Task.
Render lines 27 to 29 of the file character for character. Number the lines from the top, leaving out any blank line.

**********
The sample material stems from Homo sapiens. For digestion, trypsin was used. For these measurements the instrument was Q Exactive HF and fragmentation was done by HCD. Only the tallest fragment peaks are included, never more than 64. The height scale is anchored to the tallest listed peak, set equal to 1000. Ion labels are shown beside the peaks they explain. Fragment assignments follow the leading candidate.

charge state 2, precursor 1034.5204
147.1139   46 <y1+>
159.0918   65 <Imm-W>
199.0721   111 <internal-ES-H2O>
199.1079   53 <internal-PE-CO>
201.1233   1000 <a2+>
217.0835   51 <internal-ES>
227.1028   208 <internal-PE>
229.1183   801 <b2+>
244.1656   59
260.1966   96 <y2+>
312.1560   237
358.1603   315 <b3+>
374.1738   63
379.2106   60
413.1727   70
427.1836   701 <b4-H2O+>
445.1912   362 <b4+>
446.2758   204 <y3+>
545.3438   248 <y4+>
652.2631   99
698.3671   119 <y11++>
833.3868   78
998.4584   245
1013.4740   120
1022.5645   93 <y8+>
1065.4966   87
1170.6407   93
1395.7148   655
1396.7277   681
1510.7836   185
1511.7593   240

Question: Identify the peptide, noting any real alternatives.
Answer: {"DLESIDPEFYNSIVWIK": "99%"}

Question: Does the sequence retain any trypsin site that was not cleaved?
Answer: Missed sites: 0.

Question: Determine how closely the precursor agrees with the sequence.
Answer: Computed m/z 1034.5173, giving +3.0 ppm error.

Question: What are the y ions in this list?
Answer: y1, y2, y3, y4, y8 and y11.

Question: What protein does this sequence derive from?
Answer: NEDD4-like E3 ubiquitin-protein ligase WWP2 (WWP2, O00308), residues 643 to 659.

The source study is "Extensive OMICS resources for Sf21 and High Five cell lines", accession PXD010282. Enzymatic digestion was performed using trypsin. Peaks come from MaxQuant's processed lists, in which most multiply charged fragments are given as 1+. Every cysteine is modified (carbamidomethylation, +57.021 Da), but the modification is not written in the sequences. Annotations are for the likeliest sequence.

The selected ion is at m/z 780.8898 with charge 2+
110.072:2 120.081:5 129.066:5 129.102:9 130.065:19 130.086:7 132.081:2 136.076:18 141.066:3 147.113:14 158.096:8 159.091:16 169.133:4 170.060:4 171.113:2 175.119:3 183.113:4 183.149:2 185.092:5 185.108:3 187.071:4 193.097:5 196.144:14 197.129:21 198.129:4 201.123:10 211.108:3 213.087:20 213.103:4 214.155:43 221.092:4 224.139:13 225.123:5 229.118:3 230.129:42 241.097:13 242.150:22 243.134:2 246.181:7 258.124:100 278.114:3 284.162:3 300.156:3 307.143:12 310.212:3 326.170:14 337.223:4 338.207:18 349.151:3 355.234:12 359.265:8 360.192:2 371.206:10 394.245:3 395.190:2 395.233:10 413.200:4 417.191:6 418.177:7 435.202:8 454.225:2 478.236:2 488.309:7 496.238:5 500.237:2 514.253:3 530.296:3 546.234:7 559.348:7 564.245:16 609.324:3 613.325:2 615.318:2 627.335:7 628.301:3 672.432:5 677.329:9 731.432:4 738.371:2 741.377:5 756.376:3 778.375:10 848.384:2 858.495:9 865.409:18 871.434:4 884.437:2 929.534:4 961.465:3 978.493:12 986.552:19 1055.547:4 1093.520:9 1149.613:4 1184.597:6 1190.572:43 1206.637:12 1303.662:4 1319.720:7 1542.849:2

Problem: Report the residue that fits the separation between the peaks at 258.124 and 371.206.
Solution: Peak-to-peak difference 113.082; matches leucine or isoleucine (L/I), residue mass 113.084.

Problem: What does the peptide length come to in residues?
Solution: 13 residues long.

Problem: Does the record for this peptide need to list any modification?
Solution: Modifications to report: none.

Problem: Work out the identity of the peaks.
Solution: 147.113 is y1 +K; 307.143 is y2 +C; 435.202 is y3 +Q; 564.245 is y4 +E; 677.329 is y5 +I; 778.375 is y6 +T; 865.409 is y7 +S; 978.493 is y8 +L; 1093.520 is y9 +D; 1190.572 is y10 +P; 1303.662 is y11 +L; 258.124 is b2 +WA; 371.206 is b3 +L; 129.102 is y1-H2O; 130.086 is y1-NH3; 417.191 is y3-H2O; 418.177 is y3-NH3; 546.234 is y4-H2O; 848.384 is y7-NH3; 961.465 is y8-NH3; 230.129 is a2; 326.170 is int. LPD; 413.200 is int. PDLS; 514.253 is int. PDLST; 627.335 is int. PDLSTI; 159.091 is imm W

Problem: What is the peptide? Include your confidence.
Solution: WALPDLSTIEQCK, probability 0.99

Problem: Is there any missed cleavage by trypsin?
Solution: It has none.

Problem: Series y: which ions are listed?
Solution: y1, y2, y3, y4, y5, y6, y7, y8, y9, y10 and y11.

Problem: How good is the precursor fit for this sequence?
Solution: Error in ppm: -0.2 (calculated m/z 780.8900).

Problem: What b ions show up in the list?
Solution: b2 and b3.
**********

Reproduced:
1022.5645   93 <y8+>
1065.4966   87
1170.6407   93